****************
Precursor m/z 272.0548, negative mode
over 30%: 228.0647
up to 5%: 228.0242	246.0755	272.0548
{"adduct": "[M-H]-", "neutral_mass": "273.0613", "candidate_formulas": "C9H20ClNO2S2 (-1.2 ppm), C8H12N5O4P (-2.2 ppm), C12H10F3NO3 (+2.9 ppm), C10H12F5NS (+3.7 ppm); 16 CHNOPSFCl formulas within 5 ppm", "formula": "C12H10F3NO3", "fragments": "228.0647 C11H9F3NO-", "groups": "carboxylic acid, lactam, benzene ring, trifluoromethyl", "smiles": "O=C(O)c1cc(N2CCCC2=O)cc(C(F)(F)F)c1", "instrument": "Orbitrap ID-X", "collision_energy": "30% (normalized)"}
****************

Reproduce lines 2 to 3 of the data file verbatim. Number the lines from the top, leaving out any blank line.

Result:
over 30%: 228.0647
up to 5%: 228.0242	246.0755	272.0548